Homemade magic : concealed deposits in architectural contexts in the eastern United States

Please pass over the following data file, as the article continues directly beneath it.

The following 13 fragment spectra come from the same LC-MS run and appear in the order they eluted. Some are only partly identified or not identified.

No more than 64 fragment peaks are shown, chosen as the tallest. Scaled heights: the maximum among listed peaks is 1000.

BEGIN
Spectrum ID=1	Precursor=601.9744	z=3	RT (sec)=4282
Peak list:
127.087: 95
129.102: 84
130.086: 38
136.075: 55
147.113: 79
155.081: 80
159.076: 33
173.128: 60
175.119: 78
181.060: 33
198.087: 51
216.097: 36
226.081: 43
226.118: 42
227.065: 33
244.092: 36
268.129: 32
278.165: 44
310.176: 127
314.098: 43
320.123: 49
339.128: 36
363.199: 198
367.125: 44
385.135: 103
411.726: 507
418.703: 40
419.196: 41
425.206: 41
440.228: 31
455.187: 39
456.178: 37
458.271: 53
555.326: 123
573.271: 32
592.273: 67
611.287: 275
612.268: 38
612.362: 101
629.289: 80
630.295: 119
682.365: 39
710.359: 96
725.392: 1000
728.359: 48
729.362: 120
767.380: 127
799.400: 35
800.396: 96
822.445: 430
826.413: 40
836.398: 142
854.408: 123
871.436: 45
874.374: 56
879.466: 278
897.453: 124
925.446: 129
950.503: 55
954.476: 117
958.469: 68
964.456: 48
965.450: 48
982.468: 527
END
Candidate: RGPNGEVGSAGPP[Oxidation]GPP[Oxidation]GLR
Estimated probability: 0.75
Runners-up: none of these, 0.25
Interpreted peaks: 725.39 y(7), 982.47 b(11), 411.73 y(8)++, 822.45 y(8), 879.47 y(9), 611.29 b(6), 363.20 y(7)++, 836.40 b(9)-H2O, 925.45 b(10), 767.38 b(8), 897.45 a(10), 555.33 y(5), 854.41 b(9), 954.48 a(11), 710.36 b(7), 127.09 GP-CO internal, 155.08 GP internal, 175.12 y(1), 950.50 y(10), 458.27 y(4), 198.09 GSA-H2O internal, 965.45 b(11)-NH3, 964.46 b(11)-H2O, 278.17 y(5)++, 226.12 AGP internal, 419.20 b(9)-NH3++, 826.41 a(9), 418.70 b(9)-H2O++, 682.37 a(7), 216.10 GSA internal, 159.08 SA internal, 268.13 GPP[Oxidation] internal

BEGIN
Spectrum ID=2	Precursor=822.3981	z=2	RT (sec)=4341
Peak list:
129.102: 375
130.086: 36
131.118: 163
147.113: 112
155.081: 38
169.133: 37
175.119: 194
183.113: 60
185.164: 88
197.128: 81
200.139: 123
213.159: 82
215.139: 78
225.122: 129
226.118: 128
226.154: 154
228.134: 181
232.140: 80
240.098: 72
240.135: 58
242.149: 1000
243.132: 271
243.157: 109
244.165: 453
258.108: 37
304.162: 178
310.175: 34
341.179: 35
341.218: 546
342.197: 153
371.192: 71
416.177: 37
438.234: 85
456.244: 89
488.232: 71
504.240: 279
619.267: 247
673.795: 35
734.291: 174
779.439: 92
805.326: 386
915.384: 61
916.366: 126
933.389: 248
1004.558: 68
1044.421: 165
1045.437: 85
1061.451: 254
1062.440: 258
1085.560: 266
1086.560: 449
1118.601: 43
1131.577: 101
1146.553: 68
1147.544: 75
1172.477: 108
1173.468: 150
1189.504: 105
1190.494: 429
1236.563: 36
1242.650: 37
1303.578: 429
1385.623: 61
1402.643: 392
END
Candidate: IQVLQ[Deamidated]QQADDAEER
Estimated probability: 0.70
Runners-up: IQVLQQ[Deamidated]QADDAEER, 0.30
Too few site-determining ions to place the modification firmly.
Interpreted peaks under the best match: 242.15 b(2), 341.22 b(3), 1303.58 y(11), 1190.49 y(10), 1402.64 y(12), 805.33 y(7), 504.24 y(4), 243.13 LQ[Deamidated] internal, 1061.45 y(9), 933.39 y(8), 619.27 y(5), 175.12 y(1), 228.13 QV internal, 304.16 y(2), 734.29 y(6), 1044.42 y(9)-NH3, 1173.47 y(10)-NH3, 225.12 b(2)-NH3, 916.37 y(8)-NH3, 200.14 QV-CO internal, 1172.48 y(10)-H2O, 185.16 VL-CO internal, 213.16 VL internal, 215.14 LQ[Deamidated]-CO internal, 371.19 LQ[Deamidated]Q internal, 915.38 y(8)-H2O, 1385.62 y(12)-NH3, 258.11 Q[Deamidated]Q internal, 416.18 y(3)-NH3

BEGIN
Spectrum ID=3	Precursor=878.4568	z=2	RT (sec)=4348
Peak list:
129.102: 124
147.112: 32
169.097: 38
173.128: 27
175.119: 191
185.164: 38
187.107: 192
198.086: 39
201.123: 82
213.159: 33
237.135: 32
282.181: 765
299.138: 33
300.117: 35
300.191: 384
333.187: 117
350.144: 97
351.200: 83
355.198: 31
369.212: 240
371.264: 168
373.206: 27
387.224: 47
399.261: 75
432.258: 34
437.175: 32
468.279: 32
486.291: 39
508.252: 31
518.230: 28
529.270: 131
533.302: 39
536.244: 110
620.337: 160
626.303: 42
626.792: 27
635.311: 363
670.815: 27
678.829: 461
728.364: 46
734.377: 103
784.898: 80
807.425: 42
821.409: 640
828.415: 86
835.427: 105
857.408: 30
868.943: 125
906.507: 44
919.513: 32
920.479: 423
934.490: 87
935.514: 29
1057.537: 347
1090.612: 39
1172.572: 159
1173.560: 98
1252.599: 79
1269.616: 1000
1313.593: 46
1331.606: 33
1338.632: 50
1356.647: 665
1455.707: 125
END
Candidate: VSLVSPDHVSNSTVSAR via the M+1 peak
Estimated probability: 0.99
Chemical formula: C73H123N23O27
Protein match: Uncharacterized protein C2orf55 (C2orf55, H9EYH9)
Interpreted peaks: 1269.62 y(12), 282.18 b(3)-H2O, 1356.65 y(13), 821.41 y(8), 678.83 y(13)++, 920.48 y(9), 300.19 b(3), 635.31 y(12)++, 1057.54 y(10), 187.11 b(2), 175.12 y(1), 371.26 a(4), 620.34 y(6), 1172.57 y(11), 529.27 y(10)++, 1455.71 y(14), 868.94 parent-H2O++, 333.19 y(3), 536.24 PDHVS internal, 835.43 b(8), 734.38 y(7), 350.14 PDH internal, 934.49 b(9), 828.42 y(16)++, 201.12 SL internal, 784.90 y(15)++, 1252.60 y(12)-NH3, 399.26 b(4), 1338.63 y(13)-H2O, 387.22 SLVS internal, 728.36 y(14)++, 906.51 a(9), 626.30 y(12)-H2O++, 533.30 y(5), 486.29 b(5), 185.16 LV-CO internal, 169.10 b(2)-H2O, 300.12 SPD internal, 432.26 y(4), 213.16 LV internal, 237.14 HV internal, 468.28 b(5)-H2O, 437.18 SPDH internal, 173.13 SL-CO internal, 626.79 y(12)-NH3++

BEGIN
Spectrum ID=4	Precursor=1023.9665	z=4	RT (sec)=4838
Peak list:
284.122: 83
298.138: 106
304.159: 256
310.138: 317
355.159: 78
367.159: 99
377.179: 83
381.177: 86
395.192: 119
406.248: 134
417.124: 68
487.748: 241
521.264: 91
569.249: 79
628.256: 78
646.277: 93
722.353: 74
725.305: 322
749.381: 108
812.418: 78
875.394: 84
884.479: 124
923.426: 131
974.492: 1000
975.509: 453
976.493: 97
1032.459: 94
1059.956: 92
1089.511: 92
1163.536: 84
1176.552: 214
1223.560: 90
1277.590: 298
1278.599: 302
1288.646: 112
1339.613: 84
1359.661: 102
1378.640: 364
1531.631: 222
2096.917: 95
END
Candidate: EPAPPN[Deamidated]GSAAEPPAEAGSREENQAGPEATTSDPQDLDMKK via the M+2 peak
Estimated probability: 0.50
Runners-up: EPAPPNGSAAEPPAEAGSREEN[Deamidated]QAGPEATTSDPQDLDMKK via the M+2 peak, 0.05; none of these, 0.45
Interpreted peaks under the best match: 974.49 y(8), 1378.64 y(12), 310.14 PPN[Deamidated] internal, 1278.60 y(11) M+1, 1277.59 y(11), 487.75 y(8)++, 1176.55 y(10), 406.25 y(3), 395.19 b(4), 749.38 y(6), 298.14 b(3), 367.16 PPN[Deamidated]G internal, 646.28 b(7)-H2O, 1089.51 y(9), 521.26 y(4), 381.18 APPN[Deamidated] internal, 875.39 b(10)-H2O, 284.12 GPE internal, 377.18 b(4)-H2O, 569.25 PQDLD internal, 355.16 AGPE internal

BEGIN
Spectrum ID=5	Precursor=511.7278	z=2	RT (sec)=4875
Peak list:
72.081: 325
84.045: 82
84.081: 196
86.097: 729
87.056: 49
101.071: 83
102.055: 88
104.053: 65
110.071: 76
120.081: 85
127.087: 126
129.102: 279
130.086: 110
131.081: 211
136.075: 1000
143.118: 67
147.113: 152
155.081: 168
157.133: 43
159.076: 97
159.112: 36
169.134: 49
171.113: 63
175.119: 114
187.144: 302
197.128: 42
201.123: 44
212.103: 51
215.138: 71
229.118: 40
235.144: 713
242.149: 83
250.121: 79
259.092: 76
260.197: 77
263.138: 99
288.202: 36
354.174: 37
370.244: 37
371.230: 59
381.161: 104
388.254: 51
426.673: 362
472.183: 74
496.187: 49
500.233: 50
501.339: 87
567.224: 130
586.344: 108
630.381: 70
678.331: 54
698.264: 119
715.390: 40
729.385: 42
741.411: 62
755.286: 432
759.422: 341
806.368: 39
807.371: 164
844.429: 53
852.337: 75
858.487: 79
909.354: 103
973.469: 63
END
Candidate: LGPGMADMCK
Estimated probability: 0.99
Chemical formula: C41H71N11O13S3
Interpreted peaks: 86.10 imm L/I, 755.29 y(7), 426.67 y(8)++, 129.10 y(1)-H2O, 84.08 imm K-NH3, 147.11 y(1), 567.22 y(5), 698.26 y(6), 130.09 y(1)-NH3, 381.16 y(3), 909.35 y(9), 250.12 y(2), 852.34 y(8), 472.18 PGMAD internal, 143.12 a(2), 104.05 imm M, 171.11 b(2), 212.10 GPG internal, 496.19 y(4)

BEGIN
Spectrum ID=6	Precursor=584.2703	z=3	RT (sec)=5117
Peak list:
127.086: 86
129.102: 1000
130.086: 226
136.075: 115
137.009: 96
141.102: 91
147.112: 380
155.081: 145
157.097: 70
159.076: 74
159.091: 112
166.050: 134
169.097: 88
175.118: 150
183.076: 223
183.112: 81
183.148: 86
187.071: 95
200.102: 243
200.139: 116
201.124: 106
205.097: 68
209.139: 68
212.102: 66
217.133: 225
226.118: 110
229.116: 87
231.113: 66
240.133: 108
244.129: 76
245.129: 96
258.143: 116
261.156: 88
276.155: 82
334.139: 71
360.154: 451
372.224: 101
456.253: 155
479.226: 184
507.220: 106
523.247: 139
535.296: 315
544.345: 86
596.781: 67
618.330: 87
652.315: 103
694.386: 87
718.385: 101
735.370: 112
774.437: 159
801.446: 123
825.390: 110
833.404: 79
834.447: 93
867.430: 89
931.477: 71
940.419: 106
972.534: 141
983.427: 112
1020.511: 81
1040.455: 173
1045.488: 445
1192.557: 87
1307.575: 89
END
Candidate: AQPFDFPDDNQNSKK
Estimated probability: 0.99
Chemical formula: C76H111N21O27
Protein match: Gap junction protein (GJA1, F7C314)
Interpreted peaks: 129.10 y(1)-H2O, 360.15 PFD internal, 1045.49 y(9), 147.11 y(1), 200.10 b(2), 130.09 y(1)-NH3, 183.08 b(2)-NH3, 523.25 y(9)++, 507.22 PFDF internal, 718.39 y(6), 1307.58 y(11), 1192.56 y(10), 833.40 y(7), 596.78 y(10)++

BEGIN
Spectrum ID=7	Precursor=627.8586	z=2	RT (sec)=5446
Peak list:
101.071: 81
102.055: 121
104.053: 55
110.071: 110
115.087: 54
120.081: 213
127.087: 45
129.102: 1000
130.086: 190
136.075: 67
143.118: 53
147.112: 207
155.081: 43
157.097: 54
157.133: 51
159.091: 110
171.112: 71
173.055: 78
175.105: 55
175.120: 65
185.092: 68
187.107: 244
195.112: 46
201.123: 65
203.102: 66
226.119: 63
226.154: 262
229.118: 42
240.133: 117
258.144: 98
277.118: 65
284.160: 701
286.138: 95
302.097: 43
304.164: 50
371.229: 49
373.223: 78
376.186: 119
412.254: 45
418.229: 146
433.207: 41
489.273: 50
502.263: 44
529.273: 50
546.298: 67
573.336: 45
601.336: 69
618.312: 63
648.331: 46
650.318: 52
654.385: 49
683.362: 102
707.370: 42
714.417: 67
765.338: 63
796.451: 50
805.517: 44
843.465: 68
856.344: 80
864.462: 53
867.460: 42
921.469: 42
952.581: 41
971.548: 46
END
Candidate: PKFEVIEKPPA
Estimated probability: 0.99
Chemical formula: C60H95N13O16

The tradition of placing objects and symbols within, under, on, and around buildings for supernatural protection and good luck, as an act of formal or informal consecration, or as an element of other magico-religious or mundane ritual, has been documented throughout the world. This thesis examines the material culture of magic and folk ritual in the eastern United States, focusing on objects deliberately concealed within and around standing structures. While a wide range of objects and symbols are considered, in-depth analysis focuses on three artifact types: witch bottles, concealed footwear, and concealed cats. This thesis examines the European origins of ritual concealments, their transmission to North America, and their continuation into the modern era. It also explores how culturally derived cognitive frameworks, including cosmology, religion, ideology, and worldview, as well as the concepts of family and household, may have influenced or encouraged the use of ritual concealments among certain groups.